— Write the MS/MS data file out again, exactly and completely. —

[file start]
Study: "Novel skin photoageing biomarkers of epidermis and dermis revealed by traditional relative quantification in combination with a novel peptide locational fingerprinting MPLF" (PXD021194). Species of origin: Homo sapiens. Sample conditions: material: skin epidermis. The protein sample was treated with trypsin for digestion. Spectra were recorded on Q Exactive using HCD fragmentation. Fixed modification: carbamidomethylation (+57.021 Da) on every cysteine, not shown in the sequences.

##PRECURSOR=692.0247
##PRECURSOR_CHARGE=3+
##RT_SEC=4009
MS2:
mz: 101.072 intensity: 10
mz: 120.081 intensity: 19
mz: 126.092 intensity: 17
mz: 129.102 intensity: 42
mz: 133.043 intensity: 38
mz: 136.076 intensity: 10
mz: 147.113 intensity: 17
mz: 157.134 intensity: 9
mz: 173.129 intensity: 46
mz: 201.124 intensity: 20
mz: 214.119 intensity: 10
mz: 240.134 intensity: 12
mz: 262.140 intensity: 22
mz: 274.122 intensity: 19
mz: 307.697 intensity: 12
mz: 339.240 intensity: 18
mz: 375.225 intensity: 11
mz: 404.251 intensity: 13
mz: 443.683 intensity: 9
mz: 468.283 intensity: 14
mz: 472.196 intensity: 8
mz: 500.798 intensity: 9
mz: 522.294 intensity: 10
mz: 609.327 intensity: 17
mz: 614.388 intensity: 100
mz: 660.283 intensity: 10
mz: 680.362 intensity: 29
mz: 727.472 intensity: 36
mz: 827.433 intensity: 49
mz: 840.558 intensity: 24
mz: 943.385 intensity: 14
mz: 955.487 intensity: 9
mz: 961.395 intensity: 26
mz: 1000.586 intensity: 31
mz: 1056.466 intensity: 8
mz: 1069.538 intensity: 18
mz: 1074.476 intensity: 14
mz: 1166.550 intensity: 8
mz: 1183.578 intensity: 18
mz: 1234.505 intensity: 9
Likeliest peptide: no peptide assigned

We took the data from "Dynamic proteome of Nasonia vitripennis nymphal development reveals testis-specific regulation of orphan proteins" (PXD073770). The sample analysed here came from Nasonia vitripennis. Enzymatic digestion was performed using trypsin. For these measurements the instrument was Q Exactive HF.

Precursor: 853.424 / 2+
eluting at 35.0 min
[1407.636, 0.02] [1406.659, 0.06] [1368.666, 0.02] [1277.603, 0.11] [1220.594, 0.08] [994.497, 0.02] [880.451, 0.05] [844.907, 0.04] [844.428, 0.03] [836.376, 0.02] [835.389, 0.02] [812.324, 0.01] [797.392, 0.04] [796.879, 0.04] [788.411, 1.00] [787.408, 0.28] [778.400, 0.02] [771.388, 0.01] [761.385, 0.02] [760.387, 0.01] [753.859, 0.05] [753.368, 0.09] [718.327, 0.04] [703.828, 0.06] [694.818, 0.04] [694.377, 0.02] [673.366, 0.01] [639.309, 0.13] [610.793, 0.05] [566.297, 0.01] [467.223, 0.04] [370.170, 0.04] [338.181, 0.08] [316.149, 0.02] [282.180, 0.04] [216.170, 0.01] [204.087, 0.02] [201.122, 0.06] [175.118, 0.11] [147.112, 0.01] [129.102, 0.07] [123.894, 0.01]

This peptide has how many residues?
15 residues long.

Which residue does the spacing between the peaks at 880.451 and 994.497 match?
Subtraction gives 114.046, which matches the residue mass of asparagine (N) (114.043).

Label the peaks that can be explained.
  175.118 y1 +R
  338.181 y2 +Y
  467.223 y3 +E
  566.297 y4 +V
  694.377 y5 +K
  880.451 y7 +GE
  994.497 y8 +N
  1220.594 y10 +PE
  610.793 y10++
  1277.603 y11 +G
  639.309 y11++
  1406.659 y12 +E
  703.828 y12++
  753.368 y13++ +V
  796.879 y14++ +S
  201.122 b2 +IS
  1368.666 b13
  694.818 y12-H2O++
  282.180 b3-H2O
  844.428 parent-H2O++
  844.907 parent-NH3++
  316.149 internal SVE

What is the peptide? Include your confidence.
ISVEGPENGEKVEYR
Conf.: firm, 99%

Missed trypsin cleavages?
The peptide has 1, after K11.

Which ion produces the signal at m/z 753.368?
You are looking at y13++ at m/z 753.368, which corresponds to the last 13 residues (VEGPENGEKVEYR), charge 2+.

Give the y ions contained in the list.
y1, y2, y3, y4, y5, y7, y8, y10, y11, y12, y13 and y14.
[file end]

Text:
Study: "Novel skin photoageing biomarkers of epidermis and dermis revealed by traditional relative quantification in combination with a novel peptide locational fingerprinting MPLF" (PXD021194). Species of origin: Homo sapiens. Sample conditions: material: skin epidermis. The protein sample was treated with trypsin for digestion. Spectra were recorded on Q Exactive using HCD fragmentation. Fixed modification: carbamidomethylation (+57.021 Da) on every cysteine, not shown in the sequences.

##PRECURSOR=692.0247
##PRECURSOR_CHARGE=3+
##RT_SEC=4009
MS2:
mz: 101.072 intensity: 10
mz: 120.081 intensity: 19
mz: 126.092 intensity: 17
mz: 129.102 intensity: 42
mz: 133.043 intensity: 38
mz: 136.076 intensity: 10
mz: 147.113 intensity: 17
mz: 157.134 intensity: 9
mz: 173.129 intensity: 46
mz: 201.124 intensity: 20
mz: 214.119 intensity: 10
mz: 240.134 intensity: 12
mz: 262.140 intensity: 22
mz: 274.122 intensity: 19
mz: 307.697 intensity: 12
mz: 339.240 intensity: 18
mz: 375.225 intensity: 11
mz: 404.251 intensity: 13
mz: 443.683 intensity: 9
mz: 468.283 intensity: 14
mz: 472.196 intensity: 8
mz: 500.798 intensity: 9
mz: 522.294 intensity: 10
mz: 609.327 intensity: 17
mz: 614.388 intensity: 100
mz: 660.283 intensity: 10
mz: 680.362 intensity: 29
mz: 727.472 intensity: 36
mz: 827.433 intensity: 49
mz: 840.558 intensity: 24
mz: 943.385 intensity: 14
mz: 955.487 intensity: 9
mz: 961.395 intensity: 26
mz: 1000.586 intensity: 31
mz: 1056.466 intensity: 8
mz: 1069.538 intensity: 18
mz: 1074.476 intensity: 14
mz: 1166.550 intensity: 8
mz: 1183.578 intensity: 18
mz: 1234.505 intensity: 9
Likeliest peptide: no peptide assigned

We took the data from "Dynamic proteome of Nasonia vitripennis nymphal development reveals testis-specific regulation of orphan proteins" (PXD073770). The sample analysed here came from Nasonia vitripennis. Enzymatic digestion was performed using trypsin. For these measurements the instrument was Q Exactive HF.

Precursor: 853.424 / 2+
eluting at 35.0 min
[1407.636, 0.02] [1406.659, 0.06] [1368.666, 0.02] [1277.603, 0.11] [1220.594, 0.08] [994.497, 0.02] [880.451, 0.05] [844.907, 0.04] [844.428, 0.03] [836.376, 0.02] [835.389, 0.02] [812.324, 0.01] [797.392, 0.04] [796.879, 0.04] [788.411, 1.00] [787.408, 0.28] [778.400, 0.02] [771.388, 0.01] [761.385, 0.02] [760.387, 0.01] [753.859, 0.05] [753.368, 0.09] [718.327, 0.04] [703.828, 0.06] [694.818, 0.04] [694.377, 0.02] [673.366, 0.01] [639.309, 0.13] [610.793, 0.05] [566.297, 0.01] [467.223, 0.04] [370.170, 0.04] [338.181, 0.08] [316.149, 0.02] [282.180, 0.04] [216.170, 0.01] [204.087, 0.02] [201.122, 0.06] [175.118, 0.11] [147.112, 0.01] [129.102, 0.07] [123.894, 0.01]

This peptide has how many residues?
15 residues long.

Which residue does the spacing between the peaks at 880.451 and 994.497 match?
Subtraction gives 114.046, which matches the residue mass of asparagine (N) (114.043).

Label the peaks that can be explained.
  175.118 y1 +R
  338.181 y2 +Y
  467.223 y3 +E
  566.297 y4 +V
  694.377 y5 +K
  880.451 y7 +GE
  994.497 y8 +N
  1220.594 y10 +PE
  610.793 y10++
  1277.603 y11 +G
  639.309 y11++
  1406.659 y12 +E
  703.828 y12++
  753.368 y13++ +V
  796.879 y14++ +S
  201.122 b2 +IS
  1368.666 b13
  694.818 y12-H2O++
  282.180 b3-H2O
  844.428 parent-H2O++
  844.907 parent-NH3++
  316.149 internal SVE

What is the peptide? Include your confidence.
ISVEGPENGEKVEYR
Conf.: firm, 99%

Missed trypsin cleavages?
The peptide has 1, after K11.

Which ion produces the signal at m/z 753.368?
You are looking at y13++ at m/z 753.368, which corresponds to the last 13 residues (VEGPENGEKVEYR), charge 2+.

Give the y ions contained in the list.
y1, y2, y3, y4, y5, y7, y8, y10, y11, y12, y13 and y14.